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The rewards of being part of your university’s retiree association

After retirement, it can be difficult to maintain your social connections – joining your institution’s retiree association can be a great solution.

BY GLADYS WE | MAR 15 2024

When I retired in 2022, I didn’t have any solid plans for what I would do next. I had been at Simon Fraser University for more than 30 years and after the solitude and stress of the pandemic, I just wanted to put my tools down for a few months. Less than a week after I packed up to leave my office, Frances Atkinson, president of the SFU Retirees Association, invited me to join the SFURA board of directors and I accepted. The decision, made on impulse and simply because I always enjoyed working with Frances, was one of the best decisions I have made.

Thanks to the careful work of the sociologists and gerontologists in our midst, we know that it’s important to keep active, both physically and socially, as we age. Academics have found that for most, our social circles peak in our 20s and naturally diminish over time. In the workforce, we meet many new people and if we have kids, there are some natural opportunities to make new friends through their activities. But when we retire from our university careers, we gradually lose touch with most of the wide range of people that we’ve worked with for decades and lose even the loose connections — those friends we greet as we walk across campus.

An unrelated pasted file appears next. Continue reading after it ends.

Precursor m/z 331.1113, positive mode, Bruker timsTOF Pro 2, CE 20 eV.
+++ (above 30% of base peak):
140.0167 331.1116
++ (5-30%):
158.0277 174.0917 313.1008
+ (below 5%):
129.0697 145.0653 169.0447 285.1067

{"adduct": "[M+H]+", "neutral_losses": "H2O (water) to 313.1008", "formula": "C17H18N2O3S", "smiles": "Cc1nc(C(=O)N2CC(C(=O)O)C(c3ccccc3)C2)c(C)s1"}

Frances was the only person I knew when I joined the SFURA board, but I was welcomed by a warm group of retirees with centuries of total combined years of service to the university and who indicated their desire to maintain a close relationship with this institution. We put out a regular newsletter with updates, art and stories from our thousand members and we organize several social events a year with SFU’s support. Our February luncheon was sold out, and the restaurant had to flash the lights to get us to leave, as we were all so deep into conversations with old friends.

Frances and her working group are currently at the last stages of putting together a book, which contains many entertaining stories and photos, about the early years of the arts at SFU, including how this university was founded during the hotbed of 1960s counterculture. Our benefits committee negotiated a beneficial change to our collective extended health plan last year, leading to the fiscal happiness of many of our members. And this year, we hope to put together a new scholarship for first-generation graduate students, to be launched in time with SFU’s 60th anniversary.  These are some of the ways that we intend to continue our close relationship with SFU.

Last year, the SFURA also sent me as their representative to the annual CURAC conference hosted by the University of Saskatchewan, and I met even more interesting people. I was invited to be on their board of directors; and since then I’ve met even more interesting people from across Canada who continue to have ambitious goals of benefiting Canadian university retirees.

New connections